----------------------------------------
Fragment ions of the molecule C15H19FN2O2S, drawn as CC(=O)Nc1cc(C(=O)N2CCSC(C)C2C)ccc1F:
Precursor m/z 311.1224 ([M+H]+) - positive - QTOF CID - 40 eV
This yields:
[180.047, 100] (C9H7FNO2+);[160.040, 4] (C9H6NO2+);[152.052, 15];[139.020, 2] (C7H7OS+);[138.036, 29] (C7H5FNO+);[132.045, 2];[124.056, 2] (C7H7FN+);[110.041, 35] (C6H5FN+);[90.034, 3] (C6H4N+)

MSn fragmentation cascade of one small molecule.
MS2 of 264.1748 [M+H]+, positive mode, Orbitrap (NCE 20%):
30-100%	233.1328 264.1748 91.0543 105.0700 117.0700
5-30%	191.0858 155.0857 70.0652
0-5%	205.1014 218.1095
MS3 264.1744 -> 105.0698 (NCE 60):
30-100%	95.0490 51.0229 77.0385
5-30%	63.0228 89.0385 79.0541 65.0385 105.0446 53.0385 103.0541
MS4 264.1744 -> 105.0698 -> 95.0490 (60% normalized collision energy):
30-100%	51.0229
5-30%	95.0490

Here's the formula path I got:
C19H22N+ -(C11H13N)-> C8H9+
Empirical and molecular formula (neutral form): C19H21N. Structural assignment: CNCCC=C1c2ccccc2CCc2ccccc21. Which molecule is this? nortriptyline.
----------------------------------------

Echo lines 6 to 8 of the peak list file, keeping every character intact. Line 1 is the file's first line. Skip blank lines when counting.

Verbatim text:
MS2 of 264.1748 [M+H]+, positive mode, Orbitrap (NCE 20%):
30-100%	233.1328 264.1748 91.0543 105.0700 117.0700
5-30%	191.0858 155.0857 70.0652